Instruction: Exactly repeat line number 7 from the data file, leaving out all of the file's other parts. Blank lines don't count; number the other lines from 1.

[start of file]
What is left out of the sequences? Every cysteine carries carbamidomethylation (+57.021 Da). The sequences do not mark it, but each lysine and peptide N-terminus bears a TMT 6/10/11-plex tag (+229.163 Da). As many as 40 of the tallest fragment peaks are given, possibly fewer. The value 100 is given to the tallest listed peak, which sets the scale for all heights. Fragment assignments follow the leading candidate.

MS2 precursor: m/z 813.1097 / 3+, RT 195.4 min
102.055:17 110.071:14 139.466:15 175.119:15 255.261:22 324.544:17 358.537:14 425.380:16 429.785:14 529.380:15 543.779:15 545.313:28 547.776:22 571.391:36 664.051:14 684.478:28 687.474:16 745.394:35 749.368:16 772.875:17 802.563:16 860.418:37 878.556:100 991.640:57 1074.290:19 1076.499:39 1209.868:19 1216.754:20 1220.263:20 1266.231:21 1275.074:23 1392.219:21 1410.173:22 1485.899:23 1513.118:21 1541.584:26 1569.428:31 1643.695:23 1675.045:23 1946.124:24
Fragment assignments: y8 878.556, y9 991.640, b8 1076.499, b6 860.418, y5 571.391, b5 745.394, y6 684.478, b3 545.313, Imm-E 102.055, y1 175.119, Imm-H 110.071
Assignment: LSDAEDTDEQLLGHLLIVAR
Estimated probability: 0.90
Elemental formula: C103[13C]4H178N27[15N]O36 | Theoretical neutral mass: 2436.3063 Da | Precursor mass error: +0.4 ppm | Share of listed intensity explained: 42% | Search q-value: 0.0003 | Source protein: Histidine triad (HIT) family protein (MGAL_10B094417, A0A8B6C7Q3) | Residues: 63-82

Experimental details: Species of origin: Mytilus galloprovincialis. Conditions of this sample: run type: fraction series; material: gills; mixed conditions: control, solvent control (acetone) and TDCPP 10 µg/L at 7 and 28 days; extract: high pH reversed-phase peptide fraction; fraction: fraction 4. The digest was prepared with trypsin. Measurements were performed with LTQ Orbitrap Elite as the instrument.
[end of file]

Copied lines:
Elemental formula: C103[13C]4H178N27[15N]O36 | Theoretical neutral mass: 2436.3063 Da | Precursor mass error: +0.4 ppm | Share of listed intensity explained: 42% | Search q-value: 0.0003 | Source protein: Histidine triad (HIT) family protein (MGAL_10B094417, A0A8B6C7Q3) | Residues: 63-82